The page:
La Via Campesina opposes land grabbing ...

La Via Campesina opposes land grabbing at the UN Committee on Food Security

During the week of July 11-15, 2011, members of La Via Campesina will participate in the United Nations Committee on World Food Security negotiations on the Voluntary Guidelines on the Responsible Governance of Tenure of Land, Fisheries and Forests that are taking place at the FAO headquarters in Rome. La Via Campesina is part of the broader Civil Society Mechanism which has recently been included as participants in the Committee on World Food Security along with FAO member states, international institutions as well as the private sector. These are the final negotiations of the guidelines which are expected to be adopted by the CFS in October. The guidelines cover issues of land tenure, reform and redistribution, as well as markets and investment which all have serious impacts for peasants, small farmers, rural and indigenous peoples worldwide.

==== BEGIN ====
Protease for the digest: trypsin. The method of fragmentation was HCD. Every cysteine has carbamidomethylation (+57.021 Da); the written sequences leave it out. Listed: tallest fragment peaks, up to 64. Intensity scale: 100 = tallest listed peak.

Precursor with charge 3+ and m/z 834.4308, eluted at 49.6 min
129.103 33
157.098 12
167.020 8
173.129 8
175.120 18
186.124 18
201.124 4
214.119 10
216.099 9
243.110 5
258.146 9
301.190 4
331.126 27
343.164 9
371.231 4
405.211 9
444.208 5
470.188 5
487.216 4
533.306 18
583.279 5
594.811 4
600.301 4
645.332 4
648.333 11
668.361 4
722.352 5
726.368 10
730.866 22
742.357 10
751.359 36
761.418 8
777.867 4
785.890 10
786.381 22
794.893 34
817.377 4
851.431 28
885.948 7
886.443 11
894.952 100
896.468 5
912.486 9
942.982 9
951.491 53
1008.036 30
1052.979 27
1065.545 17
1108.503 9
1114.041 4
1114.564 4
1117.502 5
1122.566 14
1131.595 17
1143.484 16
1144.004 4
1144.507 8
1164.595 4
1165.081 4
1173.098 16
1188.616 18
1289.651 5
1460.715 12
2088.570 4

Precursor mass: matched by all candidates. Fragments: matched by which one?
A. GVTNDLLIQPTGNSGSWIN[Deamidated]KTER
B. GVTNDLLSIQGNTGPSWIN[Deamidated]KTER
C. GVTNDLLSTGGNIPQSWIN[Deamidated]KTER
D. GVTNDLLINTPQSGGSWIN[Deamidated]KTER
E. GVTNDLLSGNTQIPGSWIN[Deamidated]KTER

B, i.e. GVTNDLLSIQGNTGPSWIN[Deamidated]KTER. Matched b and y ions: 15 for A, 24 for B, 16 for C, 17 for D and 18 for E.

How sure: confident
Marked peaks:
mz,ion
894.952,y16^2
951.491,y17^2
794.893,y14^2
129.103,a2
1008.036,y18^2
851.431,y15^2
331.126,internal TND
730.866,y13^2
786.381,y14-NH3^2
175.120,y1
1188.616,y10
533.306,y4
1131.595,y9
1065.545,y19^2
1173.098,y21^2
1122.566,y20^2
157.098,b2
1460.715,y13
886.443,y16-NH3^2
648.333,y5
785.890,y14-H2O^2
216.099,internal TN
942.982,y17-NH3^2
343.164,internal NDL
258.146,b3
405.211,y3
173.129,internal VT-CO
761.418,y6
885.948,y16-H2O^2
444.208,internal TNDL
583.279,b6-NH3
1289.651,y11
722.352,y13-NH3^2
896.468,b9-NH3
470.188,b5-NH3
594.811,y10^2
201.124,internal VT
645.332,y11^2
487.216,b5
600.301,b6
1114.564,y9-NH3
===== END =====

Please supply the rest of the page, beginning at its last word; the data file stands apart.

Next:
La Via Campesina welcomes this opportunity to participate in the process of negotiating the Voluntary Guidelines on the Responsible Governance of Tenure of Land, Fisheries and Forests and we reaffirm our commitment to strengthen this process so that the Guidelines provide a clear framework for the protection of peasants, small holder family farmers and communities that live and work on the land, as well as the protection of land rights and the protection of all people against land grabbing.

In this respect we strongly urge all stakeholders to consider the following points: